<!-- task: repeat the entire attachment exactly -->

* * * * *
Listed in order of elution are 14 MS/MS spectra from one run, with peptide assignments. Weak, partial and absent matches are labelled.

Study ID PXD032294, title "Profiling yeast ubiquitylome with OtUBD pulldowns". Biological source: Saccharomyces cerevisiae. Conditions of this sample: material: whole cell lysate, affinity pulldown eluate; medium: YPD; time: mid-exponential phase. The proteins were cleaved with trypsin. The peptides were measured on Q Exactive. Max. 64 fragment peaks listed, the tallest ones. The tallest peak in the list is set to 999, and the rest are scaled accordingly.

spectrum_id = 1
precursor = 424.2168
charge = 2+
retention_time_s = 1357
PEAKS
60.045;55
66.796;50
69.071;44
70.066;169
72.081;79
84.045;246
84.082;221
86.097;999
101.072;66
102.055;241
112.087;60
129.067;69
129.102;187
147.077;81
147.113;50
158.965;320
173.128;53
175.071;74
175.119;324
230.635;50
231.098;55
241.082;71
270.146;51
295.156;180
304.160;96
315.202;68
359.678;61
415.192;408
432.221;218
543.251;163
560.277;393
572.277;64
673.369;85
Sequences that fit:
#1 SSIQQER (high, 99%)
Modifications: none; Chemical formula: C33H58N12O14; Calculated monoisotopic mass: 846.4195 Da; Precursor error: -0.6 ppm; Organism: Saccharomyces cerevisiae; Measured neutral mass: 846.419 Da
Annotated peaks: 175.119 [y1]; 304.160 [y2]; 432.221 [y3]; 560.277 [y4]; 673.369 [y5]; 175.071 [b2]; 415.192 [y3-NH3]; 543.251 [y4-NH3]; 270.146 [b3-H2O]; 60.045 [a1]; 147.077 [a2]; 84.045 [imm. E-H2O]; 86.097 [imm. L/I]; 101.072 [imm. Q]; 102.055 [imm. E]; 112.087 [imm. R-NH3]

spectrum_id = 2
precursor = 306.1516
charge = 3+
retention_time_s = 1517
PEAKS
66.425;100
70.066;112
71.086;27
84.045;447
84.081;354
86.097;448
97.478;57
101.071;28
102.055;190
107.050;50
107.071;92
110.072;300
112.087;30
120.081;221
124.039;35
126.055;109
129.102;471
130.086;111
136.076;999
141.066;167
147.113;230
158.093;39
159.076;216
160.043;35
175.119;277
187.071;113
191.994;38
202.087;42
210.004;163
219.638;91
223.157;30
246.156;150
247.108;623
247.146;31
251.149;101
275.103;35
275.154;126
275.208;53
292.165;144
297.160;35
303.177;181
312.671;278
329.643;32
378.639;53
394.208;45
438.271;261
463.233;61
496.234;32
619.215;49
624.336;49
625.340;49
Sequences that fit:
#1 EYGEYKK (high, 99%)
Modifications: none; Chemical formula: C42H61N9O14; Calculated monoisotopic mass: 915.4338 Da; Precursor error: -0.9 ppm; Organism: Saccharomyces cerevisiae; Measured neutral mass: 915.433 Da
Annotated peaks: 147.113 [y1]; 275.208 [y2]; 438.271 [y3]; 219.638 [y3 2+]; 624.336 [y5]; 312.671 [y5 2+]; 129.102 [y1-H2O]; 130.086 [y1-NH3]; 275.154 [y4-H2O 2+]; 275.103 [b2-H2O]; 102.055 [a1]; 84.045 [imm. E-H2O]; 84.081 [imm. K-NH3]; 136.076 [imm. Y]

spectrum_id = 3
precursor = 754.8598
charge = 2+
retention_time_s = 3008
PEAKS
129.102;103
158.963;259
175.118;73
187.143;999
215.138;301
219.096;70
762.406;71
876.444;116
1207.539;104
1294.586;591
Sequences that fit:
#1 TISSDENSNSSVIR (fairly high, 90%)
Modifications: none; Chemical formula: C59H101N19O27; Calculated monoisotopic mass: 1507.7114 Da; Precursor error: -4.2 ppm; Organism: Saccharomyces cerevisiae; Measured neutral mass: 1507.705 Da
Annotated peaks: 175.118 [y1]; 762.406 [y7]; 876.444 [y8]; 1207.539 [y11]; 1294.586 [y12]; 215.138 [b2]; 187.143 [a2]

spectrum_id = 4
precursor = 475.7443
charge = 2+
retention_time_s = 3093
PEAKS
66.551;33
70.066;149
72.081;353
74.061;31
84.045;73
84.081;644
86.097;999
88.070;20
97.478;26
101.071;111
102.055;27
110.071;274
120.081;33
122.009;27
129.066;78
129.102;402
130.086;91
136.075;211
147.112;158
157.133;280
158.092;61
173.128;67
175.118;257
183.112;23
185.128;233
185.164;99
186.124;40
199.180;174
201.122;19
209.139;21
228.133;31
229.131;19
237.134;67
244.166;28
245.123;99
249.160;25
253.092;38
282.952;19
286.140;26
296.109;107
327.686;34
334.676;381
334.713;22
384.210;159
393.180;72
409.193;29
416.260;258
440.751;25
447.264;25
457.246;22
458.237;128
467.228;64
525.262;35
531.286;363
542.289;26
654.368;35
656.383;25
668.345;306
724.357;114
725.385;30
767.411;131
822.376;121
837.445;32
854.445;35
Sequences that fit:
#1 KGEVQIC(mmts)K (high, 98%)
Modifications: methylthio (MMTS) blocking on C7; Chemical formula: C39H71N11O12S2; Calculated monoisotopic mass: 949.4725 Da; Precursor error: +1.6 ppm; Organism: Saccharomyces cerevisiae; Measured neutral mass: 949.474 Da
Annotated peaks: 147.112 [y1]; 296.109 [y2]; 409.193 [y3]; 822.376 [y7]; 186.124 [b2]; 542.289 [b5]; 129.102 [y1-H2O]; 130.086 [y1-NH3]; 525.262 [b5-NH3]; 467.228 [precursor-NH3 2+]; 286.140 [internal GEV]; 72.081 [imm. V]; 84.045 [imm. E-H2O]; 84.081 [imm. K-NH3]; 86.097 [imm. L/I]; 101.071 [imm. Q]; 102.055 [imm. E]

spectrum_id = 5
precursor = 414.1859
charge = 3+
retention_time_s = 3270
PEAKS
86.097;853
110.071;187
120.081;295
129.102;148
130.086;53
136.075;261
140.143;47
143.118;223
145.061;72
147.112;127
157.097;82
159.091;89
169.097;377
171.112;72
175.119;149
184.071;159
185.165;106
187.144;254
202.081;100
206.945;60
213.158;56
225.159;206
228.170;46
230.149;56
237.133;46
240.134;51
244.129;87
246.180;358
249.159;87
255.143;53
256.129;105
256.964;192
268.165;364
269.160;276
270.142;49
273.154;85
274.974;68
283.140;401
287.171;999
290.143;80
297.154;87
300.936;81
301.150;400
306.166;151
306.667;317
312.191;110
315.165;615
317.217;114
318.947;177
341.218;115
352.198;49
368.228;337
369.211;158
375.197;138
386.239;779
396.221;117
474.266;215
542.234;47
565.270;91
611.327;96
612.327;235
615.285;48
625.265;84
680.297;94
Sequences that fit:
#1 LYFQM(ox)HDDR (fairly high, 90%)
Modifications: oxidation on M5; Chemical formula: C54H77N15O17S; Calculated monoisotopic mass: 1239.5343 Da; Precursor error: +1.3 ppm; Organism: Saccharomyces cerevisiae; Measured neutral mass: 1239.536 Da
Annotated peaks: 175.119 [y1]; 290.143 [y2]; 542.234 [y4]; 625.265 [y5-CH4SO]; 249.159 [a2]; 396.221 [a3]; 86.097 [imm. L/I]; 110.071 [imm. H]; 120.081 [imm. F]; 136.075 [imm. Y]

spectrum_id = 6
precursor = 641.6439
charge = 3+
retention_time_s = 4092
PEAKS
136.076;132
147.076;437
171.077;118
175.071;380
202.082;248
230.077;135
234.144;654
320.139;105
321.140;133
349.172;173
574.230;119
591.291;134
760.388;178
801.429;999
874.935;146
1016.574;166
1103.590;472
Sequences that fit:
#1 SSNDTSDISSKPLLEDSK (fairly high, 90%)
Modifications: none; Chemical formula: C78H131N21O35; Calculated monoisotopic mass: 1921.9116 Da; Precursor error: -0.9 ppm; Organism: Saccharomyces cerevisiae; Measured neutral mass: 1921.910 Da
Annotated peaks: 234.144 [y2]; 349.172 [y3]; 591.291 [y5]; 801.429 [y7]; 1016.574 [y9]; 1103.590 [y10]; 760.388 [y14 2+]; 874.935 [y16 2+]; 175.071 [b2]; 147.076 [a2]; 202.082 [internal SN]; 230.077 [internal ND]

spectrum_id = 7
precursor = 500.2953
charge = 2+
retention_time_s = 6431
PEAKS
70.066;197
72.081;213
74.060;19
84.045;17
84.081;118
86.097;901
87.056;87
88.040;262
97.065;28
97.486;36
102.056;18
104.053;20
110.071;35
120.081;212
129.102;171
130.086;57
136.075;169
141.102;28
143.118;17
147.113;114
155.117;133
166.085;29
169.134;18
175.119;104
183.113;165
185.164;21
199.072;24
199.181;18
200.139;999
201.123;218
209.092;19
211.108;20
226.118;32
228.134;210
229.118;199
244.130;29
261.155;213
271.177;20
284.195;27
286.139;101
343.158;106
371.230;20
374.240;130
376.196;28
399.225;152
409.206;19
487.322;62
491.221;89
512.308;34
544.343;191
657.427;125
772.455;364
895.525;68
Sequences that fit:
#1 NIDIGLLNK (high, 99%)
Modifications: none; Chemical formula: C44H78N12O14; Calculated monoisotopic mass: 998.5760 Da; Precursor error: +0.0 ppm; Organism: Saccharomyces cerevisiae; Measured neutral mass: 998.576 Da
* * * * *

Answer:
Listed in order of elution are 14 MS/MS spectra from one run, with peptide assignments. Weak, partial and absent matches are labelled.

Study ID PXD032294, title "Profiling yeast ubiquitylome with OtUBD pulldowns". Biological source: Saccharomyces cerevisiae. Conditions of this sample: material: whole cell lysate, affinity pulldown eluate; medium: YPD; time: mid-exponential phase. The proteins were cleaved with trypsin. The peptides were measured on Q Exactive. Max. 64 fragment peaks listed, the tallest ones. The tallest peak in the list is set to 999, and the rest are scaled accordingly.

spectrum_id = 1
precursor = 424.2168
charge = 2+
retention_time_s = 1357
PEAKS
60.045;55
66.796;50
69.071;44
70.066;169
72.081;79
84.045;246
84.082;221
86.097;999
101.072;66
102.055;241
112.087;60
129.067;69
129.102;187
147.077;81
147.113;50
158.965;320
173.128;53
175.071;74
175.119;324
230.635;50
231.098;55
241.082;71
270.146;51
295.156;180
304.160;96
315.202;68
359.678;61
415.192;408
432.221;218
543.251;163
560.277;393
572.277;64
673.369;85
Sequences that fit:
#1 SSIQQER (high, 99%)
Modifications: none; Chemical formula: C33H58N12O14; Calculated monoisotopic mass: 846.4195 Da; Precursor error: -0.6 ppm; Organism: Saccharomyces cerevisiae; Measured neutral mass: 846.419 Da
Annotated peaks: 175.119 [y1]; 304.160 [y2]; 432.221 [y3]; 560.277 [y4]; 673.369 [y5]; 175.071 [b2]; 415.192 [y3-NH3]; 543.251 [y4-NH3]; 270.146 [b3-H2O]; 60.045 [a1]; 147.077 [a2]; 84.045 [imm. E-H2O]; 86.097 [imm. L/I]; 101.072 [imm. Q]; 102.055 [imm. E]; 112.087 [imm. R-NH3]

spectrum_id = 2
precursor = 306.1516
charge = 3+
retention_time_s = 1517
PEAKS
66.425;100
70.066;112
71.086;27
84.045;447
84.081;354
86.097;448
97.478;57
101.071;28
102.055;190
107.050;50
107.071;92
110.072;300
112.087;30
120.081;221
124.039;35
126.055;109
129.102;471
130.086;111
136.076;999
141.066;167
147.113;230
158.093;39
159.076;216
160.043;35
175.119;277
187.071;113
191.994;38
202.087;42
210.004;163
219.638;91
223.157;30
246.156;150
247.108;623
247.146;31
251.149;101
275.103;35
275.154;126
275.208;53
292.165;144
297.160;35
303.177;181
312.671;278
329.643;32
378.639;53
394.208;45
438.271;261
463.233;61
496.234;32
619.215;49
624.336;49
625.340;49
Sequences that fit:
#1 EYGEYKK (high, 99%)
Modifications: none; Chemical formula: C42H61N9O14; Calculated monoisotopic mass: 915.4338 Da; Precursor error: -0.9 ppm; Organism: Saccharomyces cerevisiae; Measured neutral mass: 915.433 Da
Annotated peaks: 147.113 [y1]; 275.208 [y2]; 438.271 [y3]; 219.638 [y3 2+]; 624.336 [y5]; 312.671 [y5 2+]; 129.102 [y1-H2O]; 130.086 [y1-NH3]; 275.154 [y4-H2O 2+]; 275.103 [b2-H2O]; 102.055 [a1]; 84.045 [imm. E-H2O]; 84.081 [imm. K-NH3]; 136.076 [imm. Y]

spectrum_id = 3
precursor = 754.8598
charge = 2+
retention_time_s = 3008
PEAKS
129.102;103
158.963;259
175.118;73
187.143;999
215.138;301
219.096;70
762.406;71
876.444;116
1207.539;104
1294.586;591
Sequences that fit:
#1 TISSDENSNSSVIR (fairly high, 90%)
Modifications: none; Chemical formula: C59H101N19O27; Calculated monoisotopic mass: 1507.7114 Da; Precursor error: -4.2 ppm; Organism: Saccharomyces cerevisiae; Measured neutral mass: 1507.705 Da
Annotated peaks: 175.118 [y1]; 762.406 [y7]; 876.444 [y8]; 1207.539 [y11]; 1294.586 [y12]; 215.138 [b2]; 187.143 [a2]

spectrum_id = 4
precursor = 475.7443
charge = 2+
retention_time_s = 3093
PEAKS
66.551;33
70.066;149
72.081;353
74.061;31
84.045;73
84.081;644
86.097;999
88.070;20
97.478;26
101.071;111
102.055;27
110.071;274
120.081;33
122.009;27
129.066;78
129.102;402
130.086;91
136.075;211
147.112;158
157.133;280
158.092;61
173.128;67
175.118;257
183.112;23
185.128;233
185.164;99
186.124;40
199.180;174
201.122;19
209.139;21
228.133;31
229.131;19
237.134;67
244.166;28
245.123;99
249.160;25
253.092;38
282.952;19
286.140;26
296.109;107
327.686;34
334.676;381
334.713;22
384.210;159
393.180;72
409.193;29
416.260;258
440.751;25
447.264;25
457.246;22
458.237;128
467.228;64
525.262;35
531.286;363
542.289;26
654.368;35
656.383;25
668.345;306
724.357;114
725.385;30
767.411;131
822.376;121
837.445;32
854.445;35
Sequences that fit:
#1 KGEVQIC(mmts)K (high, 98%)
Modifications: methylthio (MMTS) blocking on C7; Chemical formula: C39H71N11O12S2; Calculated monoisotopic mass: 949.4725 Da; Precursor error: +1.6 ppm; Organism: Saccharomyces cerevisiae; Measured neutral mass: 949.474 Da
Annotated peaks: 147.112 [y1]; 296.109 [y2]; 409.193 [y3]; 822.376 [y7]; 186.124 [b2]; 542.289 [b5]; 129.102 [y1-H2O]; 130.086 [y1-NH3]; 525.262 [b5-NH3]; 467.228 [precursor-NH3 2+]; 286.140 [internal GEV]; 72.081 [imm. V]; 84.045 [imm. E-H2O]; 84.081 [imm. K-NH3]; 86.097 [imm. L/I]; 101.071 [imm. Q]; 102.055 [imm. E]

spectrum_id = 5
precursor = 414.1859
charge = 3+
retention_time_s = 3270
PEAKS
86.097;853
110.071;187
120.081;295
129.102;148
130.086;53
136.075;261
140.143;47
143.118;223
145.061;72
147.112;127
157.097;82
159.091;89
169.097;377
171.112;72
175.119;149
184.071;159
185.165;106
187.144;254
202.081;100
206.945;60
213.158;56
225.159;206
228.170;46
230.149;56
237.133;46
240.134;51
244.129;87
246.180;358
249.159;87
255.143;53
256.129;105
256.964;192
268.165;364
269.160;276
270.142;49
273.154;85
274.974;68
283.140;401
287.171;999
290.143;80
297.154;87
300.936;81
301.150;400
306.166;151
306.667;317
312.191;110
315.165;615
317.217;114
318.947;177
341.218;115
352.198;49
368.228;337
369.211;158
375.197;138
386.239;779
396.221;117
474.266;215
542.234;47
565.270;91
611.327;96
612.327;235
615.285;48
625.265;84
680.297;94
Sequences that fit:
#1 LYFQM(ox)HDDR (fairly high, 90%)
Modifications: oxidation on M5; Chemical formula: C54H77N15O17S; Calculated monoisotopic mass: 1239.5343 Da; Precursor error: +1.3 ppm; Organism: Saccharomyces cerevisiae; Measured neutral mass: 1239.536 Da
Annotated peaks: 175.119 [y1]; 290.143 [y2]; 542.234 [y4]; 625.265 [y5-CH4SO]; 249.159 [a2]; 396.221 [a3]; 86.097 [imm. L/I]; 110.071 [imm. H]; 120.081 [imm. F]; 136.075 [imm. Y]

spectrum_id = 6
precursor = 641.6439
charge = 3+
retention_time_s = 4092
PEAKS
136.076;132
147.076;437
171.077;118
175.071;380
202.082;248
230.077;135
234.144;654
320.139;105
321.140;133
349.172;173
574.230;119
591.291;134
760.388;178
801.429;999
874.935;146
1016.574;166
1103.590;472
Sequences that fit:
#1 SSNDTSDISSKPLLEDSK (fairly high, 90%)
Modifications: none; Chemical formula: C78H131N21O35; Calculated monoisotopic mass: 1921.9116 Da; Precursor error: -0.9 ppm; Organism: Saccharomyces cerevisiae; Measured neutral mass: 1921.910 Da
Annotated peaks: 234.144 [y2]; 349.172 [y3]; 591.291 [y5]; 801.429 [y7]; 1016.574 [y9]; 1103.590 [y10]; 760.388 [y14 2+]; 874.935 [y16 2+]; 175.071 [b2]; 147.076 [a2]; 202.082 [internal SN]; 230.077 [internal ND]

spectrum_id = 7
precursor = 500.2953
charge = 2+
retention_time_s = 6431
PEAKS
70.066;197
72.081;213
74.060;19
84.045;17
84.081;118
86.097;901
87.056;87
88.040;262
97.065;28
97.486;36
102.056;18
104.053;20
110.071;35
120.081;212
129.102;171
130.086;57
136.075;169
141.102;28
143.118;17
147.113;114
155.117;133
166.085;29
169.134;18
175.119;104
183.113;165
185.164;21
199.072;24
199.181;18
200.139;999
201.123;218
209.092;19
211.108;20
226.118;32
228.134;210
229.118;199
244.130;29
261.155;213
271.177;20
284.195;27
286.139;101
343.158;106
371.230;20
374.240;130
376.196;28
399.225;152
409.206;19
487.322;62
491.221;89
512.308;34
544.343;191
657.427;125
772.455;364
895.525;68
Sequences that fit:
#1 NIDIGLLNK (high, 99%)
Modifications: none; Chemical formula: C44H78N12O14; Calculated monoisotopic mass: 998.5760 Da; Precursor error: +0.0 ppm; Organism: Saccharomyces cerevisiae; Measured neutral mass: 998.576 Da